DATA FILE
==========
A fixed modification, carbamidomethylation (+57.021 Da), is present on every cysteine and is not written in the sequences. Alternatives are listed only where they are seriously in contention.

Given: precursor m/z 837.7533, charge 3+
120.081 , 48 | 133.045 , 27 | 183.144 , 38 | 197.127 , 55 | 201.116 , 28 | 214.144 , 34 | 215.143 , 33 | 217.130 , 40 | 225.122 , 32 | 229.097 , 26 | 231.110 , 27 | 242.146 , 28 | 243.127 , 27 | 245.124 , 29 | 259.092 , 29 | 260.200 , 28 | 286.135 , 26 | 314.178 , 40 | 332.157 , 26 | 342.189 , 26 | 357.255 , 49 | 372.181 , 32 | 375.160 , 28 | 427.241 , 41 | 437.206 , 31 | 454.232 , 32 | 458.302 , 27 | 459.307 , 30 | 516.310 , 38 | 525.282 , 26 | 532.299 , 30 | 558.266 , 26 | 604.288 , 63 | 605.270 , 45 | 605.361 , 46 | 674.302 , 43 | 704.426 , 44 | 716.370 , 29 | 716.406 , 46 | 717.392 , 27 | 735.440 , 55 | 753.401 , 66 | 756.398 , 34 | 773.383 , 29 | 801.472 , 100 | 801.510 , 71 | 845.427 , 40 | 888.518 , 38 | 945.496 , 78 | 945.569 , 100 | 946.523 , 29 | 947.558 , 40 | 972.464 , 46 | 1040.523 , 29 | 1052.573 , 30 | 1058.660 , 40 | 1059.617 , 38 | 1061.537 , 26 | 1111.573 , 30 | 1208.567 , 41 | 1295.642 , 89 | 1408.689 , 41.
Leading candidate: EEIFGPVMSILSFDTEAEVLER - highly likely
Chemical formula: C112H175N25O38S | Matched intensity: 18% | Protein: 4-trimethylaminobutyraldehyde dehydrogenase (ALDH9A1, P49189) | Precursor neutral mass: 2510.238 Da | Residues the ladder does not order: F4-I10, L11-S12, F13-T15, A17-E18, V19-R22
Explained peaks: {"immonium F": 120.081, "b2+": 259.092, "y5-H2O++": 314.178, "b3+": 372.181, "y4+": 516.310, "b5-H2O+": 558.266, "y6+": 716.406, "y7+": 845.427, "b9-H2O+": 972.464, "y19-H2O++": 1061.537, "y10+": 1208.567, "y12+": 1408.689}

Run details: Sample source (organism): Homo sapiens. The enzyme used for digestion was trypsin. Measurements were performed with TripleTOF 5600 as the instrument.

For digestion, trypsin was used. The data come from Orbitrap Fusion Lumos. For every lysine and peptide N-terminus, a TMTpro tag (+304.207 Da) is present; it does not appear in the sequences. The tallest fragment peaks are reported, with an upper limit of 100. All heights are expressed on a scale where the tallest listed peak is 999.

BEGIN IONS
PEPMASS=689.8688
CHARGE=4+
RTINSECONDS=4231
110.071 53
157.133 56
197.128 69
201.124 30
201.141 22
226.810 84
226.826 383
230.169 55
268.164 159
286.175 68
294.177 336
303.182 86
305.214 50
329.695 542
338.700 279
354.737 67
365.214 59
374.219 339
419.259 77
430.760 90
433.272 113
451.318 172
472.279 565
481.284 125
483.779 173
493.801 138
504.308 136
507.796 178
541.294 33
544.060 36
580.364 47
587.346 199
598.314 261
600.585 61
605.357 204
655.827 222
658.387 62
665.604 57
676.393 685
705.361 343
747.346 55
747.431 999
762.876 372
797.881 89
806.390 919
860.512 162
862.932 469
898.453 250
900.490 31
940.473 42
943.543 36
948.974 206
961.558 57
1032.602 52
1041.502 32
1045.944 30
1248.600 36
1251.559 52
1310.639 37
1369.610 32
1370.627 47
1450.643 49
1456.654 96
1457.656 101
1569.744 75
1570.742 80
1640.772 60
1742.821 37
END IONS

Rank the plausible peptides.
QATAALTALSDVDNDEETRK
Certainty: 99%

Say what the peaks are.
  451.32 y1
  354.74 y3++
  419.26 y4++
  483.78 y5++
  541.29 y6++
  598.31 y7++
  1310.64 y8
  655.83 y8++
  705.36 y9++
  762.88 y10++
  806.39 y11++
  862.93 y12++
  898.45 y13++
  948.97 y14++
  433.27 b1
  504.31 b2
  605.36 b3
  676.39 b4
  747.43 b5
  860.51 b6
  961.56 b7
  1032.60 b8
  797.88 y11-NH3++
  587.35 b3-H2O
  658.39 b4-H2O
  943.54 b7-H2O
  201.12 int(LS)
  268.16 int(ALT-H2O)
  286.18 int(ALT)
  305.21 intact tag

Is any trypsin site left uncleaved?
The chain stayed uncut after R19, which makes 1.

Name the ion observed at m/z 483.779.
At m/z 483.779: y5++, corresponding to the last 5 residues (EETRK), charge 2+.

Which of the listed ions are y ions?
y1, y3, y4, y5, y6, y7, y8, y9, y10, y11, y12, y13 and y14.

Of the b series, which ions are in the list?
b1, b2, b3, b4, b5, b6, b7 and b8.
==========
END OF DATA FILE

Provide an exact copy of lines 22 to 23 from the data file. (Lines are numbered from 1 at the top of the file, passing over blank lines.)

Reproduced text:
286.175 68
294.177 336